By Warren S. Hersch
While the U.S. insurance industry
is making strides toward Risk Management and Own Risk Solvency Assessment Model Act readiness, a gap exists between the perception of RMORSA preparedness and the actual completeness of insurers' enterprise risk management frameworks, according to a new report.
PricewaterhouseCoopers (PwC), London, U.K., released this finding in its “2012 U.S. Insurance ERM & ORSA Readiness Survey.” The study is a continuation of PwC's two previous global ERM surveys, but exclusively targeted to the U.S. insurance market. The 65 survey participants comprised life, P&C and health insurance companies, covering U.S. headquartered international groups, U.S. domestic groups or companies, U.S. subsidiaries of European groups and U.S. subsidiaries of other foreign groups.
While 82 percent of the PwC survey respondents believe that their existing ERM processes are largely adequate for the requirements, 38 percent of company boards are not engaged or are only passively engaged in risk management
, showing that risk governance may not be up to RMORSA standards.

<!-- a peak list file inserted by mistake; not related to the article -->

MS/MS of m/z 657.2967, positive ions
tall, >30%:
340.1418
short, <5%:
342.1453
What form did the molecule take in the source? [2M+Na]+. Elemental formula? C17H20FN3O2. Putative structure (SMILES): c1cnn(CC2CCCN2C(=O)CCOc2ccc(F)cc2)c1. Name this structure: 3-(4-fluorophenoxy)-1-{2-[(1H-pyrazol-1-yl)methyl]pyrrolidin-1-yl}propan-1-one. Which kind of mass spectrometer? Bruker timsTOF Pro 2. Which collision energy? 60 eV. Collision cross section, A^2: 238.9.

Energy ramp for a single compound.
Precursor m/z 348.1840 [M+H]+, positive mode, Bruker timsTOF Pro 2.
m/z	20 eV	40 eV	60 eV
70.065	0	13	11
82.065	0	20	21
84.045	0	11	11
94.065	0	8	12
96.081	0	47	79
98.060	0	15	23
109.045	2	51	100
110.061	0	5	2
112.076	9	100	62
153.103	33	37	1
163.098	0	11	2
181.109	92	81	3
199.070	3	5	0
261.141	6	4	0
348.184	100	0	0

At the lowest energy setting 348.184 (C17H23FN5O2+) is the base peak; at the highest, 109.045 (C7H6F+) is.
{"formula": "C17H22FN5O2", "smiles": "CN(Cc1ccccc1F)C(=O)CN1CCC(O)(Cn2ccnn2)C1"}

In addition, 35 percent of companies indicate that they do not have a risk appetite linked to business strategy and financial goals, which is crucial to a comprehensive and effective ERM program.
The RMORSA Model Act, which is being implemented in state law, requires insurers to manage an ERM framework that is embedded within company operations by January 2015.
"Setting the risk strategy, implementing and validating a capital model and developing effective risk reporting capabilities could take a couple of years,” says Paul Delbridge, leader of PwC's risk and capital
management services practice. “Our survey shows that many organizations may be underestimating the amount of work it will take to meet the RMORSA requirements.”
PwC's survey addressed the four main parts of an ERM program that directly influence RMORSA preparation: risk strategy, risk governance, risk management and risk quantification. Key findings in each of these areas include:
● Risk strategy—25 percent of companies report that risk appetite metrics are not part of the business planning process, while only 57 percent include some, highlighting a disconnect between risk management and strategic decision-making.
● Risk governance—More than 30 percent of companies do not have a dedicated chief risk officer, with three quarters of these insurers reporting that other positions cover the role, often on a part-time basis.
● Risk management—22 percent of companies report not having a formal process to address risk identification, with most of these insurers adopting an informal one to address risk identification. A small minority reported that they do not have or do not see a need for a formal process.
● Risk quantification—37 percent of companies are not using an economic capital measure in addition to the more traditional capital metrics of statutory capital, such as GAAP and rating agency capital.
Originally published on LifeHealthPro.com